I would personally not consider questions about the <head> tag to be much different from questions about just HTML but perhaps there is a meaningful case where the tag makes a good distinction.

  • Git HEAD reference: probably not. I honestly cannot fathom what a question very specifically about the HEAD reference would be. It is just a pointer to the current branch. It is not really special other than a slight convenience when using Git.

    I would expect any question that involves the HEAD reference to be actually about using Git. Hence the HEAD is a red herring. If somebody is trying to do git rebase HEAD~4 (to rebase the last four commits) or git show HEAD~4 (to examine the fifth from last commit) or git commit --squash=HEAD~4 (to commit and schedule for squashing with the fifth from last commit) they all use HEAD but are about rebase, show, and commit respectively. Or probably just Git related, depending on context.

    The syntax ~<number> is not specific to HEAD, either. It is how revisions can be specified in Git: develop~4 can be used to refer to the fifth from last commit on the develop branch. Or a5d27f6656637a867fcdb5d806d81d3036fa22d1~4 to refer to fifth commit back from the commit with the hash a5d27f6656637a867fcdb5d806d81d3036fa22d1. So, questions about that are also generic Git questions.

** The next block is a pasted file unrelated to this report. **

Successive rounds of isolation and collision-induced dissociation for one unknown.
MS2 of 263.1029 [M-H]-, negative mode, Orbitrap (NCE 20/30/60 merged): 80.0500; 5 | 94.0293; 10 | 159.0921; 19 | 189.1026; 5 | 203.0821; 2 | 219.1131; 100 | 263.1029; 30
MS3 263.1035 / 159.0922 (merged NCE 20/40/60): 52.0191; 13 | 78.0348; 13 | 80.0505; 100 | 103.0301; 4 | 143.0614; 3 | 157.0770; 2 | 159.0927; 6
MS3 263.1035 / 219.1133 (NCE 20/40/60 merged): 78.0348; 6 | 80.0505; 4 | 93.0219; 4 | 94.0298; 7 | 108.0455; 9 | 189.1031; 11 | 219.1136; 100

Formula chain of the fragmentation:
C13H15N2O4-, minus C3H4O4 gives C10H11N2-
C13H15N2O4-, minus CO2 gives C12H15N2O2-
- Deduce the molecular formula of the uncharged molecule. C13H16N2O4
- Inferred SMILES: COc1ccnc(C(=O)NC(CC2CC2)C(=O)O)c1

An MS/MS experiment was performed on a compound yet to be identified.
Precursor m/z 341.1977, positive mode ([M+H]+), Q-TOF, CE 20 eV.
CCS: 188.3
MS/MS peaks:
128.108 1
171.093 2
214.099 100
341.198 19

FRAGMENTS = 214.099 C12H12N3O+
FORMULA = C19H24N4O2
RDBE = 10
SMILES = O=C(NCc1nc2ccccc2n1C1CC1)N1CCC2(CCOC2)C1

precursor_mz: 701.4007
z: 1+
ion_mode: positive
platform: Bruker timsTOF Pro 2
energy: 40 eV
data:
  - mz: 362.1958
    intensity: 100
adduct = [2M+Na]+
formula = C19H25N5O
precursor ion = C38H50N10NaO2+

• The head of a list data structure: yes.

  • HTTP HEAD method: yes.

4. Does it mean the same thing in all common contexts?

Absolutely not.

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  • 23
    Off with the [head], as the Queen of Hearts would say. Jul 22 at 10:09
  • 9
    Go a[head] with burnination.
    – kjhughes
    Jul 22 at 11:34
  • 2
    i still wish that every burnification question would be punished by - 200000 rep, so that there would be less of them all together. the tag wiki explain it well and so it is not need to burn it, also you can't synopsize it. as it can be used for both, so it is perfect as it is
    – nbk
    Jul 22 at 15:34
  • 7
    @nbk there are five distinct, unrelated, non-overlapping usages of the tag. It is not at all "perfect". The tag wiki doesn't mention three of them, for a start. Nor should a tag be used for multiple distinct things, either.
    – VLAZ
    Jul 22 at 15:42
  • 6
    @nbk: [I] [hear] [you] [like] [lots] [of] [tags].
    – kjhughes
    Jul 22 at 15:45
  • @kjhughes i have now 732 tags in my profile and like to get even more, sadly n conjunction with sql you get only few new tags every day. And yes tags are to find the questions you like, and help navigate through the thousands of new questions every day, so as i see it more tags means better filtering for interesting questions, and so i can learn every day new things
    – nbk
    Jul 22 at 16:51
  • 1